The Boston Modern Orchestra Project is currently represented in the catalog on about 33 releases, most well-worth investigation by those interested in the trends of contemporary music, and good contemporary music at that. It is time they turned their attention to one of the most misunderstood and really neglected composers: Virgil Thomson—critic, pianist, organist, and often vitriolic pundit. At least that is what the composers of the atonalist school thought; though no one was completely free from his often dead-on and yet highly provocative verbal barrages.
His music is by and large conservative, but not always, as some of the work on this disc show. It is nice to have a disc largely devoted to his extremely lyrical vocal music, benefiting from his years as an assistant to the Harvard Glee Club. The Feast of Love is based on the early (second- or fourth-century) texts called the Vigil of Venus for baritone and small orchestra. The work has odd keys and mixed cross-meters, though I doubt many listeners will perceive this from the hearing. Collected Poems is of a lighter vein, written for soprano and baritone and based on the work of poet Kenneth Koch. Five Songs from William Blake uses Songs of Innocence and of Experience as the source, including the popular “Tiger! Tiger!” which uses exciting and visceral rhythms to propel Blake’s words. The other songs employ bitonality and a continuing use of rhythmic interplay that keeps the songs alive in the ears of the listener—one of the finest song settings, period.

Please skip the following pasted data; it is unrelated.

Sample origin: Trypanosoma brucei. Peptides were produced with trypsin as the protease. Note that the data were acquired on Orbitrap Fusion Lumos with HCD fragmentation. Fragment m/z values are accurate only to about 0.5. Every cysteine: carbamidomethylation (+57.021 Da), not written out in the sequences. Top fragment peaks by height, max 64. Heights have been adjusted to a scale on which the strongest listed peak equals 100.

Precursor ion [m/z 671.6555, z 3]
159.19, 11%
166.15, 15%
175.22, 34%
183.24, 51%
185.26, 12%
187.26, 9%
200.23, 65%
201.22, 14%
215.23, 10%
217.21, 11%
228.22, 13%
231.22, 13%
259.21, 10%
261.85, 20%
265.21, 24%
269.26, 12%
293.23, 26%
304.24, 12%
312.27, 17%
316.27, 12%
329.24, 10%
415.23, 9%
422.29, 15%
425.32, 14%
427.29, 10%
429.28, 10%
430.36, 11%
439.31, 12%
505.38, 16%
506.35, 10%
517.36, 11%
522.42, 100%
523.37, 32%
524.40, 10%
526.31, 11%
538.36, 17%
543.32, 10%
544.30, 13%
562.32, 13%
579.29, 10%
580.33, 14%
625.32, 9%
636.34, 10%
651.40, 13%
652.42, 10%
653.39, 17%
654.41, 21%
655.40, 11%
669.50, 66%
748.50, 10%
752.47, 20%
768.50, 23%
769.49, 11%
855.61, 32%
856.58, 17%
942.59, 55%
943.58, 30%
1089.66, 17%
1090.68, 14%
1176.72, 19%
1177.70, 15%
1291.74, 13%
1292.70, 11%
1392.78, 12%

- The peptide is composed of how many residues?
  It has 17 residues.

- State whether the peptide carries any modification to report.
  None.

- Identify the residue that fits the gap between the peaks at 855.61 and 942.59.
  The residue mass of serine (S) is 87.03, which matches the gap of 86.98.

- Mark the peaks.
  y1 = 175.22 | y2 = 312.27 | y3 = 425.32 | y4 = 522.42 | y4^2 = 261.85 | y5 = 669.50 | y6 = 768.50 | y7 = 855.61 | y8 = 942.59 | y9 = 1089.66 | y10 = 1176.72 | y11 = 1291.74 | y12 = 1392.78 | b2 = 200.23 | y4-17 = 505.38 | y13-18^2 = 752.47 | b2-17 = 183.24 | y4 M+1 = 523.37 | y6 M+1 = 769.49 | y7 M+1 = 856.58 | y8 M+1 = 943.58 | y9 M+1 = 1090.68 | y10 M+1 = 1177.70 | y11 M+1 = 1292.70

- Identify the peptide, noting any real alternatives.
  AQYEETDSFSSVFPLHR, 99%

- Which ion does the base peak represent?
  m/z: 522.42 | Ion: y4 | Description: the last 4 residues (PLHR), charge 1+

A Solemn Music and A Joyful Fugue were composed in sequence, one completing the other, a superbly inspiring and uplifting tandem that should be played much more often. With Three Pictures for Orchestra we enter into a realm that is not typically Thomson but no less involved and interesting for that. Originally composed as separate commissions, the three components— The Seine at Night, Wheat Field at Noon, and Sea Piece with Birds—use a large orchestra and are examples of true “impressionism” without necessarily making use of the techniques of the French School. Thomson himself meant them as depictions of preconceived ideas, as he mentions these thoughts in the pages of the scores. The technical elements behind them are essentially the twelve notes of the chromatic scale arranged as four mutually exclusive triads, and subsequent variants on this. It might be Thomson’s greatest score (even though it wasn’t intended as one piece per se) and contains music of unearthly beauty that is quite different from most other things he wrote.
The BMOP is a large group that plays stunningly well and is certainly into these scores. Sound is vivid and non-imposing, though close. I enjoyed this thoroughly, and so will you.
- Steven Ritter